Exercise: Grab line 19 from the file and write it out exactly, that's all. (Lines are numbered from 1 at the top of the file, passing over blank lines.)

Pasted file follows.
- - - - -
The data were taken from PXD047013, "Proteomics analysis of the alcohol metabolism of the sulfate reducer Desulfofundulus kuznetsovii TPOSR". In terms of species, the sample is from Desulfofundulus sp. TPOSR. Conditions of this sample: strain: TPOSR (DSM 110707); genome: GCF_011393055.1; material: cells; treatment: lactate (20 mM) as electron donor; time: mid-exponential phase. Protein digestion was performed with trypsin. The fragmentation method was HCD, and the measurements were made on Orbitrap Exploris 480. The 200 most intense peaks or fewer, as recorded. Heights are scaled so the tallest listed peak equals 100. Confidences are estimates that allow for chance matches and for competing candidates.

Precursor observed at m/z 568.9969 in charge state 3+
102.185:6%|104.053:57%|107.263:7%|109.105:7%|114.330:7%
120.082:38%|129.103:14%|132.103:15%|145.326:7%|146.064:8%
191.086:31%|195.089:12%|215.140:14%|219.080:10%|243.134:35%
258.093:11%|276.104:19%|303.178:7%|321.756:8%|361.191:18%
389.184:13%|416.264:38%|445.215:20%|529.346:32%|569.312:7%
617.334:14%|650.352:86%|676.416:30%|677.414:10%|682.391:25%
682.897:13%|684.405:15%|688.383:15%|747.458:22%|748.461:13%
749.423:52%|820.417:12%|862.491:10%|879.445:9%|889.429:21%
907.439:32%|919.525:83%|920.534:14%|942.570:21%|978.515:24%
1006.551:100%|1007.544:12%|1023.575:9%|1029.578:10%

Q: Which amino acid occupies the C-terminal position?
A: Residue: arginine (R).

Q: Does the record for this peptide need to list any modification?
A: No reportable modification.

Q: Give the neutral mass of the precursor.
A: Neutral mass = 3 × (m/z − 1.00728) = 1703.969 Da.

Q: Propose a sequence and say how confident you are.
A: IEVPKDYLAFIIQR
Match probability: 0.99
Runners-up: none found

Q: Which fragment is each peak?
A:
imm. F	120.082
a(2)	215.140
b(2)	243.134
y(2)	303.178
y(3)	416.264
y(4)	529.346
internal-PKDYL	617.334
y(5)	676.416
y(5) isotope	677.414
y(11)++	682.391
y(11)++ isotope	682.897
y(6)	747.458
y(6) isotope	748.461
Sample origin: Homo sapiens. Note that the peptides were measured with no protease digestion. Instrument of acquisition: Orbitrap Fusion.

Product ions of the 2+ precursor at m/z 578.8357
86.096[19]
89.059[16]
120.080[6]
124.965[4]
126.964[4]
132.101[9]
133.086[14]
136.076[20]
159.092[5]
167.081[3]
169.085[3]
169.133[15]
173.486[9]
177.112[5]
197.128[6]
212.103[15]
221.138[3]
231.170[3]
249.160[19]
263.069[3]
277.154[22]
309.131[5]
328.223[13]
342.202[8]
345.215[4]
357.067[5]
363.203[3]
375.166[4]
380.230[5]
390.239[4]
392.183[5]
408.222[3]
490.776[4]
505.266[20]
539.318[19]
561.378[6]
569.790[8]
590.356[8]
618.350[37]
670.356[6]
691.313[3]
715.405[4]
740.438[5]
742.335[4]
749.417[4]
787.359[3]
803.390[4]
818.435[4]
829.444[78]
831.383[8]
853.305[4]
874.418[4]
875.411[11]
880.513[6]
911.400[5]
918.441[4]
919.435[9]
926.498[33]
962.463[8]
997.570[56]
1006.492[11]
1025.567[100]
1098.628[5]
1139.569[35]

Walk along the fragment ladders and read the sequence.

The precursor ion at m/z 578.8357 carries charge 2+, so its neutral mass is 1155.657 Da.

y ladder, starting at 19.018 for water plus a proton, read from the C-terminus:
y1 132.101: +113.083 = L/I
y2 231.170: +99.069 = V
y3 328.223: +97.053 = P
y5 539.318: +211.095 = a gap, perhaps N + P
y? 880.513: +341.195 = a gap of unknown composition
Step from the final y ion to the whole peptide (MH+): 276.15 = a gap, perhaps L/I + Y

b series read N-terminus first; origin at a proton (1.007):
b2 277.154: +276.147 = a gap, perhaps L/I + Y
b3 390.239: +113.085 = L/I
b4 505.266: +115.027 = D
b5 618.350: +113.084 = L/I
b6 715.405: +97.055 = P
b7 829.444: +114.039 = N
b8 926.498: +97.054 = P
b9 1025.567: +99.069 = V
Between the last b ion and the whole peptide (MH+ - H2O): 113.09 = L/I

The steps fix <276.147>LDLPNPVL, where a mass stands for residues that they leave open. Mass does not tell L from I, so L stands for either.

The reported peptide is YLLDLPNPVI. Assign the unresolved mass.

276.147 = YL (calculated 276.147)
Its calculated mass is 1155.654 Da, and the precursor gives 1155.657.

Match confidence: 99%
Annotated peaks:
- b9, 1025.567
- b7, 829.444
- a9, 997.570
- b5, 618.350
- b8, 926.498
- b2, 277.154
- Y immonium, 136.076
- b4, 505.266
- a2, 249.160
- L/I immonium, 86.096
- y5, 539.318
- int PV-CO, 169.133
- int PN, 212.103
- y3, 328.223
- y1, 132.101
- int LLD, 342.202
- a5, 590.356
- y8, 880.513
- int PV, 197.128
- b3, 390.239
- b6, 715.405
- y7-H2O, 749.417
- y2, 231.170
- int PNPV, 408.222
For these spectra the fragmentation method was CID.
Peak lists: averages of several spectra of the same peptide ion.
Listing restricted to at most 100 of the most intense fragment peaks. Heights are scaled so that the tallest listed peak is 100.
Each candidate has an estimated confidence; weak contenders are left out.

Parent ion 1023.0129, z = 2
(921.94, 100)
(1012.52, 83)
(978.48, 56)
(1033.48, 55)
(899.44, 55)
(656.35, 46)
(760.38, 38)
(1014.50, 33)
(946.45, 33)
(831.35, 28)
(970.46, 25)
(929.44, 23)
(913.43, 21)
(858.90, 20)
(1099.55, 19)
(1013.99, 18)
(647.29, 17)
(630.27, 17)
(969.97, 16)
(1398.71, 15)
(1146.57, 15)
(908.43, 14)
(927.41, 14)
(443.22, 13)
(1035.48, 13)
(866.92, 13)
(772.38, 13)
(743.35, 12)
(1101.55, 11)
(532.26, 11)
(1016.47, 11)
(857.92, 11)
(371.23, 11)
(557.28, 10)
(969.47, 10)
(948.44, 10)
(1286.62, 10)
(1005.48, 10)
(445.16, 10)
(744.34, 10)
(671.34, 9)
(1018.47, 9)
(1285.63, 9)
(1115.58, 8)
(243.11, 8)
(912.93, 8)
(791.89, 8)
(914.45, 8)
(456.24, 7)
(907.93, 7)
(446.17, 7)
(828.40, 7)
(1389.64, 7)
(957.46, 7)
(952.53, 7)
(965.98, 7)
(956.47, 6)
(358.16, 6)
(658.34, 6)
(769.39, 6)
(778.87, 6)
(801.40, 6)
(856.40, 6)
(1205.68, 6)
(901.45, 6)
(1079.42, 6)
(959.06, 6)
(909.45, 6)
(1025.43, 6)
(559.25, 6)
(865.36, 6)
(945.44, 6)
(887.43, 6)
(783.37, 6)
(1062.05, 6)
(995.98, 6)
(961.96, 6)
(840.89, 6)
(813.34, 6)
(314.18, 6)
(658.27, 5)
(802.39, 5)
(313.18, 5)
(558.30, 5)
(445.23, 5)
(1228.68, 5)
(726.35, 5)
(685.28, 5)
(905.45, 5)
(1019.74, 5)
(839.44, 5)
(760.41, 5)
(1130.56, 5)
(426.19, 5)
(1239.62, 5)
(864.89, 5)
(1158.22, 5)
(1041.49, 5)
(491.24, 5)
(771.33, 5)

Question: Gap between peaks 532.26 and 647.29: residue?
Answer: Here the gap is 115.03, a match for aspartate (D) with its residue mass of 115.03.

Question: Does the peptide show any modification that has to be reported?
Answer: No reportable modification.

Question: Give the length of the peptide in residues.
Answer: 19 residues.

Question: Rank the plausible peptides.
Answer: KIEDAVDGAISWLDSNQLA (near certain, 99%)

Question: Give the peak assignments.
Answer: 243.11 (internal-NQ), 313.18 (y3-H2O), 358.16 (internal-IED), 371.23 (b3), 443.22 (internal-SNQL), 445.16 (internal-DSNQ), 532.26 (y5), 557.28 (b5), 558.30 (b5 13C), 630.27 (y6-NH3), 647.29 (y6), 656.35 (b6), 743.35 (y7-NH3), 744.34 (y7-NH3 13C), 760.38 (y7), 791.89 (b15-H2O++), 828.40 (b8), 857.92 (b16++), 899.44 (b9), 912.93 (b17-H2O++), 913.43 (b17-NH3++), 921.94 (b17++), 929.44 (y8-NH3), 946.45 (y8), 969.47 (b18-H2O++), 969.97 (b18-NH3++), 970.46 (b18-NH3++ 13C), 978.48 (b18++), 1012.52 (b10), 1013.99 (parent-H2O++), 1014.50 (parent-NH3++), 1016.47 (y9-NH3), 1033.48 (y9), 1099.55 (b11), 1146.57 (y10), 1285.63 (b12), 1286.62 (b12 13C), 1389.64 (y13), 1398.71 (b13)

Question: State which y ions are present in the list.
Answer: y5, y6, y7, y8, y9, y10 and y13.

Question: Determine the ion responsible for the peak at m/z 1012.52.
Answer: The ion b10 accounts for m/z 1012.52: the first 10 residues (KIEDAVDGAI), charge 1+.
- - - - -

Q: Propose a sequence and say how confident you are.